Acute and long-term effects of an exercise program for dialysis patients prescribed in hospital and performed at home.J Nephrol. 2008 Nov-Dec; 21(6):871-8.JN
Exercise has positive psychophysical effects on dialysis patients, thus effective programs should be identified. We evaluated the effects of an original 6-month walking program on physical capacity, health-related quality of life (HRQL) and postdialysis fatigue (PDF).
Thirty-one dialysis patients (19 male, mean age 65 -/+ 11 years) were divided into exercise (group E; n=17) and control (group C; n=14) groups, and evaluated upon entry, after the 6-month program and 19 -/+ 3 months later. Outcome measures were 6-minute walking distance (6MWD), SF-36 scale scores, self-reported PDF and recovery time. E group was assigned 2 daily 10-minute home walking sessions on the nondialysis day at a speed 50% below maximal treadmill speed as determined and updated monthly at the hospital. C group: no exercise.
Twenty patients (13 from E, 7 from C) completed the study. The E group, unlike the C group, increased 6MWD (308 -/+ 105 m, to 351 -/+ 118 m, p=0.0007), and HRQL, significantly for bodily pain, physical role and mental health (p<0.05), decreased PDF and recovery time (p<0.05). At the follow-up, 15 patients were reevaluated (9 from E, 6 from C). The E group was still active and showed 6MWD similar to baseline, with a decline of 0.13 -/+ 1.72 m/mo. The C group decreased 6MWD (p=0.026) with a decline of 3.43 -/+ 3.2 m/mo. For both groups, HRQL, PDF and recovery time showed slight variations from baseline.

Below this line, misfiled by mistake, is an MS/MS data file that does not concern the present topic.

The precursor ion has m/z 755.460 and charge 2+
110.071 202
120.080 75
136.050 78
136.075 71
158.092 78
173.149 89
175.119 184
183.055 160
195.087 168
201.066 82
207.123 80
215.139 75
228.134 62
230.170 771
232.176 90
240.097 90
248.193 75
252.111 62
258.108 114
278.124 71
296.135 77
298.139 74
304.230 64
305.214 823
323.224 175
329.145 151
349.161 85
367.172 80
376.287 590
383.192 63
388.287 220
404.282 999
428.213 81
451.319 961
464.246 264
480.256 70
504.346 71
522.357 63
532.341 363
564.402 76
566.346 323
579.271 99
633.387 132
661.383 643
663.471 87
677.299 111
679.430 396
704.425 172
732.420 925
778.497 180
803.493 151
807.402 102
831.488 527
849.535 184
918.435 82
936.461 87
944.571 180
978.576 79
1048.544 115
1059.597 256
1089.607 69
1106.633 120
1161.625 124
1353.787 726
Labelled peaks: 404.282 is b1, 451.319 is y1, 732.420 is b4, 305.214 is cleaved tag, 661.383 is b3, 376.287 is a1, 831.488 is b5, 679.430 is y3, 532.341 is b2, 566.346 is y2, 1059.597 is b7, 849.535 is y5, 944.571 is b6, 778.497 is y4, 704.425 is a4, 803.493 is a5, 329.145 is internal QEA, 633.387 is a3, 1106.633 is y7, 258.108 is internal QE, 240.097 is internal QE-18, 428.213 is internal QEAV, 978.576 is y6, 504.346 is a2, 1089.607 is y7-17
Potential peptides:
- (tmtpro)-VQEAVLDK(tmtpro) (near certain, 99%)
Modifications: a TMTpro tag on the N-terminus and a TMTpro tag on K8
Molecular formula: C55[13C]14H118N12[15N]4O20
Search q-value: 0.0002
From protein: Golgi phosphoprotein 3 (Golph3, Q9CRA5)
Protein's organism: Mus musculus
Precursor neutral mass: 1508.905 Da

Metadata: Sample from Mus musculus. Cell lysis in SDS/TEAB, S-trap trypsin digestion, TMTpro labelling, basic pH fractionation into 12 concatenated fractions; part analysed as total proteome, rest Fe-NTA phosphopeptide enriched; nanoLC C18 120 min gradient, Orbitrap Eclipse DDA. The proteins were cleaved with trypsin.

In dialysis patients, a 6-month exercise program prescribed at the hospital and performed at home improved physical capacity, HRQL and PDF symptoms. Patients maintained an active lifestyle after discharge and showed a slow functional decline over a 2-year period.